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Heart Surgery Infection Lawsuits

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Reports of serious nontuberculous mycobacterium (NTM) infections following heart bypass and other surgical procedures have been linked to the use of certain medical devices, which may release contaminants into the sterile air of the operating room. As a result, heart surgery patients may be left with hard-to-treat and life-threatening infections like M. chimeara and M. abscessus, which could develop months or even years later.

STATUS OF HEATER SURGERY LAWSUIT: Lawyers are no longer reviewing additional product liability lawsuits against the makers of these devices, but potential heart surgery infection lawsuits may provide financial compensation through a medical malpractice claim.

OVERVIEW: Heater-Cooler Systems are medical device commonly used during heart surgery, involving tanks of temperature-controlled water to regulate blood temperature during the procedures. They appear to most commonly be used with heart bypass surgeries, but have also been used during liver transplants and other major operations.

According to the U.S. Centers for Disease Control and Prevention (CDC), the devices are used in about 60% of all heart bypass surgeries in the United States. However, federal regulators have discovered that certain cardiac heater-cooler devices manufactured before September 2014 may have become contaminated with nontuberculous mycobacterium (NTM), and hospitals have been provided critical instructions about the steps that must be taken to reduce the risk of infection.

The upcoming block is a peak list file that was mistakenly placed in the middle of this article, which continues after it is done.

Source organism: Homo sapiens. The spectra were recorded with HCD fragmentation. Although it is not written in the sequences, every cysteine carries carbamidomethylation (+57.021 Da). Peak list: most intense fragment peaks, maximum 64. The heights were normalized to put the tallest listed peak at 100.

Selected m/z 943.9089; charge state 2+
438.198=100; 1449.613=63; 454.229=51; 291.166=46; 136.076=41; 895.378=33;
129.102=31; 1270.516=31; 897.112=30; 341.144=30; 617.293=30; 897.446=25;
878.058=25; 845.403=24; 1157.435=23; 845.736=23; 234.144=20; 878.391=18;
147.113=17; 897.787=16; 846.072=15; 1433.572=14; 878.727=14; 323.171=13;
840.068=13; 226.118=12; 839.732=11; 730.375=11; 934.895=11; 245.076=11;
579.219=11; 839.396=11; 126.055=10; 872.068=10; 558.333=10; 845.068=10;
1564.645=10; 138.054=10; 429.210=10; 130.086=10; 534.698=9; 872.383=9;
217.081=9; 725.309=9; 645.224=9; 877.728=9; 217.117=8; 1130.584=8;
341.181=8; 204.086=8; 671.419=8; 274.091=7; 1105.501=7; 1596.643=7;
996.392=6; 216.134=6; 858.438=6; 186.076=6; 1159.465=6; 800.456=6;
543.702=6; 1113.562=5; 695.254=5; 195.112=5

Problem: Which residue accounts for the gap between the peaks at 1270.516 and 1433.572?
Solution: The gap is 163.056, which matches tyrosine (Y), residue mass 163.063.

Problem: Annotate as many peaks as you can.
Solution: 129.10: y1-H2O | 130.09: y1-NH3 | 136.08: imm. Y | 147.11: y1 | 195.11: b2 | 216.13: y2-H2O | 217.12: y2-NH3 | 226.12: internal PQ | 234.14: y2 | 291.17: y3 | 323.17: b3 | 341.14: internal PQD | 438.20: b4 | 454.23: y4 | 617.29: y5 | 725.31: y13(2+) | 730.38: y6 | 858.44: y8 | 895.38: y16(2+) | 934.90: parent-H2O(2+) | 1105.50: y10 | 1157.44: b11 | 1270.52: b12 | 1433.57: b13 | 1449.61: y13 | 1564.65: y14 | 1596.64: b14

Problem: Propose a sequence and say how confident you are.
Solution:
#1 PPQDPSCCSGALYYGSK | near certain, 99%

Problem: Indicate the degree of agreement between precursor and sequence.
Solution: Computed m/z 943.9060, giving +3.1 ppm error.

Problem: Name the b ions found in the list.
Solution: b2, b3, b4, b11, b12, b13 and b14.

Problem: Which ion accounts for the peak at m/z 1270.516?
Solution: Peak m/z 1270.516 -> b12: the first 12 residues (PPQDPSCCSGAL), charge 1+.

Following reports of M. chimeara infections and other types of NTM infections among individuals exposed to certain Heater-Cooler System, the FDA has warned that contaminants in the water tanks or lines may be released as vapor through an exhaust fan, entering the sterile surgical site and open chest cavity of patients.

For years, manufacturers and federal regulators have provided hospitals and health care providers with updated instructions to avoid microbial contaminants in the water tanks, and reduce the risk that contaminants may be introduced into the sterile operating field by the devices.

NTM INFECTION RISKS: Nontuberculous mycobacterium (NTM) infections can cause severe and potentially fatal illnesses. They can be difficult to detect, may lie dormant for months before symptoms show, and by that time the infection could have spread to significant parts of the body, making it hard to treat and rid the patient of the infection.

Patients must often go through long, harsh, antibiotic therapy, wound debridement, blood transfusions and may often need repeated surgeries to clear the body of the infection, and in some cases the infections still are not completely removed and return again at a later date.

Symptoms can include:

  • Fatigue
  • Fever
  • Abdominal pain or pain at the surgical site
  • Redness or puss at the surgical site
  • Inflammation of organs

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